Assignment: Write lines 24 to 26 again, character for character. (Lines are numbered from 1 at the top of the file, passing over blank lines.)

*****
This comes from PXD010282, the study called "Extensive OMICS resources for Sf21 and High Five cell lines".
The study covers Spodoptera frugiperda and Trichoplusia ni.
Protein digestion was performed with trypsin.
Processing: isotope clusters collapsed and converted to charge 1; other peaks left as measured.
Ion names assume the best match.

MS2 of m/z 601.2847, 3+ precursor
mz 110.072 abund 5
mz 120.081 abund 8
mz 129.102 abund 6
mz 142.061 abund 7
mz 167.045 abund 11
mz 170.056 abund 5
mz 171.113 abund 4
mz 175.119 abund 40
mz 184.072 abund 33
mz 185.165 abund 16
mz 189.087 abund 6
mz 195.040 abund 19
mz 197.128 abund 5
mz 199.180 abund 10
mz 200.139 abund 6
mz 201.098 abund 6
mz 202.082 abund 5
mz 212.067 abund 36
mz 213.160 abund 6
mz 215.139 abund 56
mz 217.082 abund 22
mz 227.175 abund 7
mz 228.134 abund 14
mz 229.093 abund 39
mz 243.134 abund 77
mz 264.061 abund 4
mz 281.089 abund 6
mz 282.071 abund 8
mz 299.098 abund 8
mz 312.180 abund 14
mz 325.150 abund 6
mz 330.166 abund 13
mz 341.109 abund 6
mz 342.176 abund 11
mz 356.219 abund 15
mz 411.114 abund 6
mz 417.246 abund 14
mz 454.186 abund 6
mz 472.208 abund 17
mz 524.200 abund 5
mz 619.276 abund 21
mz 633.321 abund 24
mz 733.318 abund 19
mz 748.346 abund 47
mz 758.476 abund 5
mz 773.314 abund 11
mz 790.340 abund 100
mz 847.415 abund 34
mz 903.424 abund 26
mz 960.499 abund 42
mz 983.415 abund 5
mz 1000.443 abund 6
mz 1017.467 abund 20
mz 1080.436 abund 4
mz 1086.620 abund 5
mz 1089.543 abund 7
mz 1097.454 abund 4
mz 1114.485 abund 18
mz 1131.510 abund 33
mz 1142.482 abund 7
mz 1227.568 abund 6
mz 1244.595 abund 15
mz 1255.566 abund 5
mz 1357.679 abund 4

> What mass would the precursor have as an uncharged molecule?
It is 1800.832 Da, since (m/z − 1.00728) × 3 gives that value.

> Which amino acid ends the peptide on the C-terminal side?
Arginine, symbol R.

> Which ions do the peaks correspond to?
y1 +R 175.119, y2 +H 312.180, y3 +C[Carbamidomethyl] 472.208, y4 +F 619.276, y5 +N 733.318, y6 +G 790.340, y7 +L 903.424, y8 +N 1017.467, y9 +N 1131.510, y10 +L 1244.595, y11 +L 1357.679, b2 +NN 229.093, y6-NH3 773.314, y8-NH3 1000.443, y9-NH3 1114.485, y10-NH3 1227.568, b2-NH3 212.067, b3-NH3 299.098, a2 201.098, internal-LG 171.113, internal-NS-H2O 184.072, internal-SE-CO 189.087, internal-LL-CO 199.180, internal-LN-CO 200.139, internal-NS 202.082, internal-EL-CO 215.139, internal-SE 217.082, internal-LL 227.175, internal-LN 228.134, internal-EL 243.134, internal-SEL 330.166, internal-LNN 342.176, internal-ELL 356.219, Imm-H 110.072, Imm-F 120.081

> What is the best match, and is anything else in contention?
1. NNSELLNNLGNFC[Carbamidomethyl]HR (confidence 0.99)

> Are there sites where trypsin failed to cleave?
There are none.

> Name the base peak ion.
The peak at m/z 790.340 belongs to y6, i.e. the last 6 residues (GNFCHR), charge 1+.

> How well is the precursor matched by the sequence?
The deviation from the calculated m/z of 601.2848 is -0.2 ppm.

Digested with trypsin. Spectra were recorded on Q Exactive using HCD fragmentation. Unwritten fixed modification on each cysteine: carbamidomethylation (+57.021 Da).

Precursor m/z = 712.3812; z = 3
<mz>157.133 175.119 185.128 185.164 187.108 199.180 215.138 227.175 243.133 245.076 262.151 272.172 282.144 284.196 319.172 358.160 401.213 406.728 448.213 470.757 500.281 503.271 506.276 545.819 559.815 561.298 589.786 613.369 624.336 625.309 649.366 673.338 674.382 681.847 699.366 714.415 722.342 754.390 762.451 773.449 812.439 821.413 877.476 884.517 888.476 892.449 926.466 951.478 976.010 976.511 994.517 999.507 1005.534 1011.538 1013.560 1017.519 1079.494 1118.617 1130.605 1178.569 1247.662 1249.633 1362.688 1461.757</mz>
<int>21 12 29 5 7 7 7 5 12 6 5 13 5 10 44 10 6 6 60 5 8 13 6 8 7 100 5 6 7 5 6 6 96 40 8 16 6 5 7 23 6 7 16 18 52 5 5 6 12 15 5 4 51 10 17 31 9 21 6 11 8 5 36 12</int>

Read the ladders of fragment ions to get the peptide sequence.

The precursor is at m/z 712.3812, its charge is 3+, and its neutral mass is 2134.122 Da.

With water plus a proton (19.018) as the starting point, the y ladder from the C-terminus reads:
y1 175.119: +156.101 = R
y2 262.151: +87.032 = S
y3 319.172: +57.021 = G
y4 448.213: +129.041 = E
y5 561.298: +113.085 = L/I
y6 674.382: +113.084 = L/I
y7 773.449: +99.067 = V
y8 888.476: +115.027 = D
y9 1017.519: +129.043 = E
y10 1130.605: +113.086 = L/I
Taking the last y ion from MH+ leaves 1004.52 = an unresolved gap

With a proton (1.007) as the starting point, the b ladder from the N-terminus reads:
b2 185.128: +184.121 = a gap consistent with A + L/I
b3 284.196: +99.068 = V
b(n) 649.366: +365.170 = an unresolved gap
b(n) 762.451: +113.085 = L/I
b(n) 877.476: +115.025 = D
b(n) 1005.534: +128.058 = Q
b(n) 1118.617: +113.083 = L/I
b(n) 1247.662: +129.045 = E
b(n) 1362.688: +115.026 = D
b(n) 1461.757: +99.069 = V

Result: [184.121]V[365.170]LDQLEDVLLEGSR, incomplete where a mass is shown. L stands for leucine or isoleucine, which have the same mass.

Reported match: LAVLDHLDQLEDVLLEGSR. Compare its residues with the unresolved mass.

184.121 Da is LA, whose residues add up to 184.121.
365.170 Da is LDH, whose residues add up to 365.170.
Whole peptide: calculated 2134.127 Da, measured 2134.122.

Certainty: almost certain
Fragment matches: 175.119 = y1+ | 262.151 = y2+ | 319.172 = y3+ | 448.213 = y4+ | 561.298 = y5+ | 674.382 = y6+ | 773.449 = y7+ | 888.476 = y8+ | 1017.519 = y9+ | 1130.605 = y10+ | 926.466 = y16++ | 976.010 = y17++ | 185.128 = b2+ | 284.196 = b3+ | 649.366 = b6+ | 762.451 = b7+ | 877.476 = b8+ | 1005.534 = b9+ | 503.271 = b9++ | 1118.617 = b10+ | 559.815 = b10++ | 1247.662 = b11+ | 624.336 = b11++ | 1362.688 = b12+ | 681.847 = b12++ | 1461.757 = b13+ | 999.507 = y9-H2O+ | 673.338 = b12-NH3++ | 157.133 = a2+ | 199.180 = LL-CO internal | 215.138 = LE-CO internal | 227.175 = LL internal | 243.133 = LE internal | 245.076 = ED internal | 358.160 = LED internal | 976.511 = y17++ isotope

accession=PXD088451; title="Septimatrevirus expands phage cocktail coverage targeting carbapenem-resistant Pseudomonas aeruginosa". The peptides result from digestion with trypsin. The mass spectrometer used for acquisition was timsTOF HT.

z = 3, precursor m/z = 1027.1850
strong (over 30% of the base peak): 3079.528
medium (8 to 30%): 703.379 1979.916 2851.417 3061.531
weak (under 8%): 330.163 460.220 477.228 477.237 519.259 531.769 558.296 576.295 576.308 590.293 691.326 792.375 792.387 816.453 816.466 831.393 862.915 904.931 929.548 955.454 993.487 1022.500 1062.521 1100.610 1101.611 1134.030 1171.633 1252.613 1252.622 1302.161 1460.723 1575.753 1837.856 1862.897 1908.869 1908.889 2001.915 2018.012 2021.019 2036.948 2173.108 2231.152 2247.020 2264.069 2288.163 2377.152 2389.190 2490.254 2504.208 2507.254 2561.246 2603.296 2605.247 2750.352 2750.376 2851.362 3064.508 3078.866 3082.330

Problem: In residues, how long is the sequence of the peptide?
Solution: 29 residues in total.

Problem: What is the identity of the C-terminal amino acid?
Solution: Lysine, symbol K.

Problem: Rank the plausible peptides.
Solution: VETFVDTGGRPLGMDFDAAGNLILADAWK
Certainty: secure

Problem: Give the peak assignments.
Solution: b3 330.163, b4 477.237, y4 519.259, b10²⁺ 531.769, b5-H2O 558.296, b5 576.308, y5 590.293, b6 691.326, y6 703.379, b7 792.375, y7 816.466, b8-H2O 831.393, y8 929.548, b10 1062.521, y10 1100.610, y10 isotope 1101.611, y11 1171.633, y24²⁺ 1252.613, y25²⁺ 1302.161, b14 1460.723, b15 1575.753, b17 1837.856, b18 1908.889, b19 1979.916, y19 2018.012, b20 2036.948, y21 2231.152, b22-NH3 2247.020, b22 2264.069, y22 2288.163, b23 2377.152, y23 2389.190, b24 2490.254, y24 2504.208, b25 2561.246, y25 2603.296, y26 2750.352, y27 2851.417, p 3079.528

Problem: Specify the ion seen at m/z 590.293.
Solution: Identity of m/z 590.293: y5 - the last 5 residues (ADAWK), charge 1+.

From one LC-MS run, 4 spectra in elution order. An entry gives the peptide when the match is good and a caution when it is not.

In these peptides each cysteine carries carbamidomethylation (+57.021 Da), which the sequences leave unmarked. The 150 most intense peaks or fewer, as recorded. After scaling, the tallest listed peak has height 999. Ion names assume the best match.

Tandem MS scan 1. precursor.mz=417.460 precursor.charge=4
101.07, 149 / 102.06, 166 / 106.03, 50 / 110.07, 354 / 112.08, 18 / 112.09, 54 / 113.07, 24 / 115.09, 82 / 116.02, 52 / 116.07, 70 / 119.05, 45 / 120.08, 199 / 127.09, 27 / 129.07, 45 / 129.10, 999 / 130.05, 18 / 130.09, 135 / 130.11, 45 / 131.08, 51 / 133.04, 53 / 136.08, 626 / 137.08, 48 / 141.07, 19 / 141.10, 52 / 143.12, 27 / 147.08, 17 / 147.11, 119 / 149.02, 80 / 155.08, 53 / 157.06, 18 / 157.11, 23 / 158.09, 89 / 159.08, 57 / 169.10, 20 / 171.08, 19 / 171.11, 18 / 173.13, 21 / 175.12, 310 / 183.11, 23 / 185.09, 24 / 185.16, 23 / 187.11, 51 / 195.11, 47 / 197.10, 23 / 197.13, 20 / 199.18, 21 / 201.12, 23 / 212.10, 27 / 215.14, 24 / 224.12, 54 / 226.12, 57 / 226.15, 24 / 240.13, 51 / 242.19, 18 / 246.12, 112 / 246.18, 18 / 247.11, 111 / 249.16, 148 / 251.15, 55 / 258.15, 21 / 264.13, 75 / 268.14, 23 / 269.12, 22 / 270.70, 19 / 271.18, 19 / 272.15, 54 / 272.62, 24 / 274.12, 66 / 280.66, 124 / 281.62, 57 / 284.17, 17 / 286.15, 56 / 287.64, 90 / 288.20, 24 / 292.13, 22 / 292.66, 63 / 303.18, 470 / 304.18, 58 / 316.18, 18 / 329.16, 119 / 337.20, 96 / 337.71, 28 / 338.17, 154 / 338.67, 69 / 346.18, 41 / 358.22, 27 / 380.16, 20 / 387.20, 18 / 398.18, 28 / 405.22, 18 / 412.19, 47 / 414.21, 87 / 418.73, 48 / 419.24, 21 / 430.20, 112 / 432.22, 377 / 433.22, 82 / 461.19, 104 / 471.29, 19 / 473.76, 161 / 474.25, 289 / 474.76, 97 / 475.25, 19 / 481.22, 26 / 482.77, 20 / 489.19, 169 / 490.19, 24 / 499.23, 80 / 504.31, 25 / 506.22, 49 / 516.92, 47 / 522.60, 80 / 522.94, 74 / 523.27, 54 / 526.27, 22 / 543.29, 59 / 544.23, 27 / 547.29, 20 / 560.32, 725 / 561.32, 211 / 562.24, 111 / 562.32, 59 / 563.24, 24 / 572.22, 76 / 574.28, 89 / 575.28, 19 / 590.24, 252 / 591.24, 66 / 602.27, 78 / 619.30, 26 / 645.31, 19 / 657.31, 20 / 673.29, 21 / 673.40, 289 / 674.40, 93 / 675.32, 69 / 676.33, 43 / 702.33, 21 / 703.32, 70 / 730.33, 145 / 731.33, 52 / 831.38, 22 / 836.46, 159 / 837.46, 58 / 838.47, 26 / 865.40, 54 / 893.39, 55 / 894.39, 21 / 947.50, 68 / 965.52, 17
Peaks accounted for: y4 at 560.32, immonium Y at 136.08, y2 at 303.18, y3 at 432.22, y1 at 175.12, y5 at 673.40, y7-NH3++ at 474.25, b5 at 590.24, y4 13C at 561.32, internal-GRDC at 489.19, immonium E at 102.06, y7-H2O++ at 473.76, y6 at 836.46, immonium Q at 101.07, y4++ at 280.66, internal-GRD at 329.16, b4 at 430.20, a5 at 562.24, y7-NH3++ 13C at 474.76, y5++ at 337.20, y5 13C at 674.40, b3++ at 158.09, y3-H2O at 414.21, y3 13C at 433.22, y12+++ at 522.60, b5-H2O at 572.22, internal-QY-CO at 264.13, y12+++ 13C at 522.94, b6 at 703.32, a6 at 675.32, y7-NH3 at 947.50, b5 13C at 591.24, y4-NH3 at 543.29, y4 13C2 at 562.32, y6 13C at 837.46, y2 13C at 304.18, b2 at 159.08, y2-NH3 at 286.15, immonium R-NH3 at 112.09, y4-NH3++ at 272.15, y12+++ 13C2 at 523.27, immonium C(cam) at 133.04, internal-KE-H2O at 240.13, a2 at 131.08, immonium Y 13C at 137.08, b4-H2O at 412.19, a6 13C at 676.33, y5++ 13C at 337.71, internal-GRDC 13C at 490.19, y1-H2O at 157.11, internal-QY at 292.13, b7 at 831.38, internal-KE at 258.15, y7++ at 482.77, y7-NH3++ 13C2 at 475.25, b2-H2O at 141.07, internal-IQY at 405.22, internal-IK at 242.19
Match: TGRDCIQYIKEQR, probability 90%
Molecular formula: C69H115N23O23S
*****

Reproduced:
mz 212.067 abund 36
mz 213.160 abund 6
mz 215.139 abund 56